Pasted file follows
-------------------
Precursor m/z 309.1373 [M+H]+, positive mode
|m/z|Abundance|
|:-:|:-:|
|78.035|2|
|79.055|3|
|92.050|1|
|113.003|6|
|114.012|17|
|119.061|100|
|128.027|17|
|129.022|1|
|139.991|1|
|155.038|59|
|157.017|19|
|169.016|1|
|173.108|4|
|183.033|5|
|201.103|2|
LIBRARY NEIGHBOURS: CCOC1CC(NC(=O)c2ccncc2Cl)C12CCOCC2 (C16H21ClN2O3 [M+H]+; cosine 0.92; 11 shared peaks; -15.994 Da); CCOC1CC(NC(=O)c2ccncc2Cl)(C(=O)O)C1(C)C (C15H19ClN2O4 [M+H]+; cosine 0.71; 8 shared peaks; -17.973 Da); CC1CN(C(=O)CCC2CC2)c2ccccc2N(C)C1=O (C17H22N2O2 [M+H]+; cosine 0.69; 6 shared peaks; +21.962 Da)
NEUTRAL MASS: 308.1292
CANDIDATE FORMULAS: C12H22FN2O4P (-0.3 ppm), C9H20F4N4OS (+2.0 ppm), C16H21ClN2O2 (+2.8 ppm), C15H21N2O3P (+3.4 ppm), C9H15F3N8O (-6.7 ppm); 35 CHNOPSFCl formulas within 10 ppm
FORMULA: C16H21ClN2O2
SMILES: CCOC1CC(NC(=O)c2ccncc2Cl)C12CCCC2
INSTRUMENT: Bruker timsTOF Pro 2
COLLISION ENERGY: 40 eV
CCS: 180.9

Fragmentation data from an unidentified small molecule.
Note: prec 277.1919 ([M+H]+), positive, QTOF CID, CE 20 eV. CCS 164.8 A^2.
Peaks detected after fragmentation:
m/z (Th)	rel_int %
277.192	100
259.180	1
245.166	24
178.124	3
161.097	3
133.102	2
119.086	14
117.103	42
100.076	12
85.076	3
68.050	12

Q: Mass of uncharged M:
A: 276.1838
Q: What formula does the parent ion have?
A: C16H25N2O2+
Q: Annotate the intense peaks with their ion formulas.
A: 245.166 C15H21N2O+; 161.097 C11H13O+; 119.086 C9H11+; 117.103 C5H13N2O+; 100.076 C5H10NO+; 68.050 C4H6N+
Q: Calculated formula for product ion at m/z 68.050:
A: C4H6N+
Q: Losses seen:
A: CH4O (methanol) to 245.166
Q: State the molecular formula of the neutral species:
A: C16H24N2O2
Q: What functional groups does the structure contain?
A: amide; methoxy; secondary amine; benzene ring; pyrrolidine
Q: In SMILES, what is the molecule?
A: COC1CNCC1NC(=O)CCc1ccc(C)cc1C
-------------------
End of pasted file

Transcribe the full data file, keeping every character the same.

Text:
Precursor m/z 309.1373 [M+H]+, positive mode
|m/z|Abundance|
|:-:|:-:|
|78.035|2|
|79.055|3|
|92.050|1|
|113.003|6|
|114.012|17|
|119.061|100|
|128.027|17|
|129.022|1|
|139.991|1|
|155.038|59|
|157.017|19|
|169.016|1|
|173.108|4|
|183.033|5|
|201.103|2|
LIBRARY NEIGHBOURS: CCOC1CC(NC(=O)c2ccncc2Cl)C12CCOCC2 (C16H21ClN2O3 [M+H]+; cosine 0.92; 11 shared peaks; -15.994 Da); CCOC1CC(NC(=O)c2ccncc2Cl)(C(=O)O)C1(C)C (C15H19ClN2O4 [M+H]+; cosine 0.71; 8 shared peaks; -17.973 Da); CC1CN(C(=O)CCC2CC2)c2ccccc2N(C)C1=O (C17H22N2O2 [M+H]+; cosine 0.69; 6 shared peaks; +21.962 Da)
NEUTRAL MASS: 308.1292
CANDIDATE FORMULAS: C12H22FN2O4P (-0.3 ppm), C9H20F4N4OS (+2.0 ppm), C16H21ClN2O2 (+2.8 ppm), C15H21N2O3P (+3.4 ppm), C9H15F3N8O (-6.7 ppm); 35 CHNOPSFCl formulas within 10 ppm
FORMULA: C16H21ClN2O2
SMILES: CCOC1CC(NC(=O)c2ccncc2Cl)C12CCCC2
INSTRUMENT: Bruker timsTOF Pro 2
COLLISION ENERGY: 40 eV
CCS: 180.9

Fragmentation data from an unidentified small molecule.
Note: prec 277.1919 ([M+H]+), positive, QTOF CID, CE 20 eV. CCS 164.8 A^2.
Peaks detected after fragmentation:
m/z (Th)	rel_int %
277.192	100
259.180	1
245.166	24
178.124	3
161.097	3
133.102	2
119.086	14
117.103	42
100.076	12
85.076	3
68.050	12

Q: Mass of uncharged M:
A: 276.1838
Q: What formula does the parent ion have?
A: C16H25N2O2+
Q: Annotate the intense peaks with their ion formulas.
A: 245.166 C15H21N2O+; 161.097 C11H13O+; 119.086 C9H11+; 117.103 C5H13N2O+; 100.076 C5H10NO+; 68.050 C4H6N+
Q: Calculated formula for product ion at m/z 68.050:
A: C4H6N+
Q: Losses seen:
A: CH4O (methanol) to 245.166
Q: State the molecular formula of the neutral species:
A: C16H24N2O2
Q: What functional groups does the structure contain?
A: amide; methoxy; secondary amine; benzene ring; pyrrolidine
Q: In SMILES, what is the molecule?
A: COC1CNCC1NC(=O)CCc1ccc(C)cc1C